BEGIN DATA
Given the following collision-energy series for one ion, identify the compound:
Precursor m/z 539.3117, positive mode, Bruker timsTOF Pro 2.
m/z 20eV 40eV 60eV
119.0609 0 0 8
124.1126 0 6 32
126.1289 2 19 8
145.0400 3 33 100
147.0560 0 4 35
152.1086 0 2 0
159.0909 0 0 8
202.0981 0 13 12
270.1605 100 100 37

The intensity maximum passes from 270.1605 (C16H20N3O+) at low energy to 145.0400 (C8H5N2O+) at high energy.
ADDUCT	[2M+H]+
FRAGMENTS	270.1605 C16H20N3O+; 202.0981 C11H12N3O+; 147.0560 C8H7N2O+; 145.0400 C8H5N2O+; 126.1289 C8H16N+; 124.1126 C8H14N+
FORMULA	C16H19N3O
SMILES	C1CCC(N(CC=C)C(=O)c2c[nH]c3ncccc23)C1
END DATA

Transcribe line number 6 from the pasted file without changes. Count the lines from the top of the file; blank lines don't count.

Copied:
126.1289 2 19 8